Sonoma State University - Rohnert Park, California
Modern, energy-saving buildings like Sonoma State’s Green Music Center aren't just attractive. They’re also environmentally-friendly, helping the university earn its reputation as one of the country’s premier “green” campuses. Three lakes on its 269 landscaped acres draw local water birds, and miles of walking trails lead visitors into stands of tall redwood trees. The school is located just south of Santa Rosa, and about an hour north of San Francisco, in the heart of California’s wine country.
Duke University – Durham, N.C.
Duke University is known for its magnificent Collegiate Gothic architecture, derived from the mid-18th century Gothic style. Its buildings feature arches, parapets, finials, and even gargoyles. On clear days, the four spires atop Duke Chapel seem to pierce the bright blue sky. Look for shades of warm blues, tans, rust and grays in the locally-quarried stones. Duke really is “a university in the forest,” comprised of 6,000 acres of Duke Forest and 2,000 acres of woodlands, green spaces, plazas, roads and more.
Les Todd/Duke University Photography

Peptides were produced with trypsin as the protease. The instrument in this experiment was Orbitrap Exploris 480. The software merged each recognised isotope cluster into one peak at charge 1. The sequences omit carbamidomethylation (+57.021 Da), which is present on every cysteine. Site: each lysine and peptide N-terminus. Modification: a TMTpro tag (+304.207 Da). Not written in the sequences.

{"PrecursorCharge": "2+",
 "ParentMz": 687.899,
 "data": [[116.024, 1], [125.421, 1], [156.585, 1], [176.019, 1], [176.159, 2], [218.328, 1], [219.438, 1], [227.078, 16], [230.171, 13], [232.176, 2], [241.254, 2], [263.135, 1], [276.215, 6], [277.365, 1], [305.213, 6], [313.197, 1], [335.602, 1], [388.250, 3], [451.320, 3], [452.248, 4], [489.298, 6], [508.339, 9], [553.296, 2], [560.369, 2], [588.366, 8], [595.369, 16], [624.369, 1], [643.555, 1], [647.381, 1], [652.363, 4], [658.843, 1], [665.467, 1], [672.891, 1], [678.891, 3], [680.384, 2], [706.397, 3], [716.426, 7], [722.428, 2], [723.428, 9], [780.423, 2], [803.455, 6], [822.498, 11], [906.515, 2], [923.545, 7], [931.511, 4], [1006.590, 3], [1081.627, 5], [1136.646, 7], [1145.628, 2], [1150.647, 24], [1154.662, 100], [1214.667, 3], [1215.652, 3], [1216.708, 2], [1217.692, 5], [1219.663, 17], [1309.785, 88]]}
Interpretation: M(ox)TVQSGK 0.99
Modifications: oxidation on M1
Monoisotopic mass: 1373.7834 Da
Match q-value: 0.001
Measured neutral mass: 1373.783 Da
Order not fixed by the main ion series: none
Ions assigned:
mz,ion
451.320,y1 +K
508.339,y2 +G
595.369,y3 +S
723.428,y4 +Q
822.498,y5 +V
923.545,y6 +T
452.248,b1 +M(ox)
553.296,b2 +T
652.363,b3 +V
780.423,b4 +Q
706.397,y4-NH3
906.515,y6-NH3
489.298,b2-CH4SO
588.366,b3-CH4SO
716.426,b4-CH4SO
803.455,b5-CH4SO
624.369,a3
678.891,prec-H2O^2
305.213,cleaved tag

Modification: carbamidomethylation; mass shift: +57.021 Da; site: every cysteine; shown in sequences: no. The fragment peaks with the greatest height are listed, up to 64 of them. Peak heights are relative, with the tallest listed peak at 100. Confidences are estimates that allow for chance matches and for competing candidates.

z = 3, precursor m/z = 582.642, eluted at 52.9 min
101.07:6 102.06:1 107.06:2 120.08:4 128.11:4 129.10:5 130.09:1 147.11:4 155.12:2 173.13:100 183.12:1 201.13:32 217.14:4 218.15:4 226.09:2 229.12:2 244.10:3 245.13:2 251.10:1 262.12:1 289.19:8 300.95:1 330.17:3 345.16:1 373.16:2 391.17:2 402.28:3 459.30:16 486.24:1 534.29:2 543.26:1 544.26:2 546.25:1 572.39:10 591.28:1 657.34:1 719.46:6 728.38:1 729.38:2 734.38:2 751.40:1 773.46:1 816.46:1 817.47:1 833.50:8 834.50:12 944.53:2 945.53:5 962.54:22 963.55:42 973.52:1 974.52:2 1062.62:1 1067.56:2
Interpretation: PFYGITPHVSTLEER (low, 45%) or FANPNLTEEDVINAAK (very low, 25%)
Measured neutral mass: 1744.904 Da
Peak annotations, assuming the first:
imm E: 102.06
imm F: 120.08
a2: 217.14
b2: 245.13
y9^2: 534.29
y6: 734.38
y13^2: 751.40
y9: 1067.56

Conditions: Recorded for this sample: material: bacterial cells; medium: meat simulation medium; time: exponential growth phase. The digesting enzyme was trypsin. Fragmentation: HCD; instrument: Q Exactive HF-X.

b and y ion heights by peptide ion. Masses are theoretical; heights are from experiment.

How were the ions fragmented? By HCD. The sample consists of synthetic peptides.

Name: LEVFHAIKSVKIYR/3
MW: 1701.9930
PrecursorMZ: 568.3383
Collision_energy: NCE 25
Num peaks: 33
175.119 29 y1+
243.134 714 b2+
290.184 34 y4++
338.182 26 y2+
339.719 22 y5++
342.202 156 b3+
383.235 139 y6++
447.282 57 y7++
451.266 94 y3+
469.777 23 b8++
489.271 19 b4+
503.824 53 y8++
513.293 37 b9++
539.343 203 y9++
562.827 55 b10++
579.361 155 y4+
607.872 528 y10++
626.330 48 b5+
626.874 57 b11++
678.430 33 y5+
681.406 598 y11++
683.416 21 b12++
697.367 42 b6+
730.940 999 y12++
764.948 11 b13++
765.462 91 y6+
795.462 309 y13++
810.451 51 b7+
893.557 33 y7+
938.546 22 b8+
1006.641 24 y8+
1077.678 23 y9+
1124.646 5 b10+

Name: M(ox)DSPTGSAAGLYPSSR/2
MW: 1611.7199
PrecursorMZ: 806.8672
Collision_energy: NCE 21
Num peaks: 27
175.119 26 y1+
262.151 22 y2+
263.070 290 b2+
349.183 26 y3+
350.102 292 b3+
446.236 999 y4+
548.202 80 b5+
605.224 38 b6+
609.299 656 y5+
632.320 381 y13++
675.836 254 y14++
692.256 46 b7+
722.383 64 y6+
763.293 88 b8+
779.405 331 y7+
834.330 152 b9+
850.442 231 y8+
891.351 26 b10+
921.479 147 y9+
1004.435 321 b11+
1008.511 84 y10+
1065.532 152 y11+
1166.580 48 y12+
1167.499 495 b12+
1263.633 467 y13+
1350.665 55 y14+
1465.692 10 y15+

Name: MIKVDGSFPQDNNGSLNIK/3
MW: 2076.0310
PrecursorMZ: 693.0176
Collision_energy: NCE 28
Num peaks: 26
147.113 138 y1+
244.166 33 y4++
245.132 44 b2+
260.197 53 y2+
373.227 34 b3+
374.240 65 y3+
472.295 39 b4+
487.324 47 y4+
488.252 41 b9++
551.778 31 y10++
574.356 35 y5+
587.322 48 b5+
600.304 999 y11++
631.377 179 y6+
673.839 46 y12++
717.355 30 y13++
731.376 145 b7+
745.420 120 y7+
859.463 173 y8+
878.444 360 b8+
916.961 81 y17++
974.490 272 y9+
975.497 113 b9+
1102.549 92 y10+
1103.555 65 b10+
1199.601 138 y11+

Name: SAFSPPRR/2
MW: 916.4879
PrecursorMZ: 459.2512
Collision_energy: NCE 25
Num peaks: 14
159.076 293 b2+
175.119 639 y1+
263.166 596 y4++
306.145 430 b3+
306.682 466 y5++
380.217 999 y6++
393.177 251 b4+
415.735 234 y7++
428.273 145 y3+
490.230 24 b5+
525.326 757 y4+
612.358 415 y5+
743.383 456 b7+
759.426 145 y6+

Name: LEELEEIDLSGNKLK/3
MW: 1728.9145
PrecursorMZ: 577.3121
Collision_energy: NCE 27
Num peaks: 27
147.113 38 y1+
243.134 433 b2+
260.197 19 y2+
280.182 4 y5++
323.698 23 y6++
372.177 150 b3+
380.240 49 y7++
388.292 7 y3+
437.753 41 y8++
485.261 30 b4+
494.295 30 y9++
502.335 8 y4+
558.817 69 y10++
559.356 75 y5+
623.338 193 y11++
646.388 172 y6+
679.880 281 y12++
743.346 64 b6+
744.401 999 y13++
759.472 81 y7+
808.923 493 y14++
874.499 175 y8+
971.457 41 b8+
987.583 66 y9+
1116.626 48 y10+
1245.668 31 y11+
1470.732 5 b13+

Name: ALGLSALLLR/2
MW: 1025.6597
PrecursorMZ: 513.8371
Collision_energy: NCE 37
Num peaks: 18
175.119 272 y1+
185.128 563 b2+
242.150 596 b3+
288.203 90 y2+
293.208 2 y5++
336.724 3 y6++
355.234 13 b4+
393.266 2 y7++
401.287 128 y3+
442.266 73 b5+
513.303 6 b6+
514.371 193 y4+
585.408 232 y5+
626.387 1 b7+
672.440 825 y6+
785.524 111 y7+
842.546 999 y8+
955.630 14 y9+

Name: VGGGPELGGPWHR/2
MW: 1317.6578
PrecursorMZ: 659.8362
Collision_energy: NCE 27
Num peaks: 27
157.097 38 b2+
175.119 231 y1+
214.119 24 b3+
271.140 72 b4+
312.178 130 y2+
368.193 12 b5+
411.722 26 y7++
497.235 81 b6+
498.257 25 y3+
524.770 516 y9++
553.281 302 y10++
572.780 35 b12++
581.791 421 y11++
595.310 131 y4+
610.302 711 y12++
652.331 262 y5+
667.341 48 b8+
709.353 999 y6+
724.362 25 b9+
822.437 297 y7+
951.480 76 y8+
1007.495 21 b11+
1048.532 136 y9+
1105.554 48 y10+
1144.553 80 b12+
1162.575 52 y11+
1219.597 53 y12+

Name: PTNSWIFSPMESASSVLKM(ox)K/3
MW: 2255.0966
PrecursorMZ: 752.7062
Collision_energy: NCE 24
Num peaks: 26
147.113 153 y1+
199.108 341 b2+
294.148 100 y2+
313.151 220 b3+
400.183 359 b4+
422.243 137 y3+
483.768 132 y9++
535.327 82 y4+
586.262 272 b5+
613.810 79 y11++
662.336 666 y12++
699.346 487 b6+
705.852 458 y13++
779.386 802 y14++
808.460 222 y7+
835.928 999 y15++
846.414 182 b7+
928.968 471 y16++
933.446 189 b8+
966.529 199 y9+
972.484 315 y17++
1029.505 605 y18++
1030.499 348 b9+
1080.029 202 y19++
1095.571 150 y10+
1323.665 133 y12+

Berry College - Mount Berry, Georgia
Buzzfeed once called Berry College the most beautiful college campus in the world—and if that’s not enough, Berry also made Travel and Leisure Magazine's 2011 list of America’s most beautiful campuses. Located near Rome, Georgia, Berry is a private, liberal arts school, with 27,000+ acres of streams, meadows, hiking and horseback riding trails, and woodlands where deer roam.
There are outdoor fireplaces; waterfalls in the Kilpatrick Commons area; lakes frequented by swans; and many lovely vistas. The buildings are typically English Gothic-style. You may have seen portions of the campus featured in TV shows or films such as "Remember the Titans" and “Sweet Home Alabama.”
Florida State University – Tallahassee, Florida
Spanish moss trails gracefully from the trees in Heritage Grove, located on Florida State’s campus, and its brick buildings, fountains and abundant green spaces inspired House Beautiful magazine to name it America’s most beautiful campus in 2015. Life-sized bronze figures stand in a reflecting pool at the Legacy Fountain, in the center of Landis Green, representing the university’s movement from a college for women to a coed university.
Bill Lax/Photography FSU.edu
Furman University - Greenville, S.C.
The American Society of Landscape Architects calls Furman’s campus one of the most beautiful sites in the country. The grounds are lush, leafy and green, with Asian-themed fountains, a replica of Thoreau’s cabin, a bell tower, a spring-fed lake and Georgian-inspired buildings. Visitors and students can choose from 13 miles of paved hiking and biking trails, or play a round of golf on the verdant course. Furman is among the top undergraduate liberal arts colleges.
Jeremy Fleming/Furman University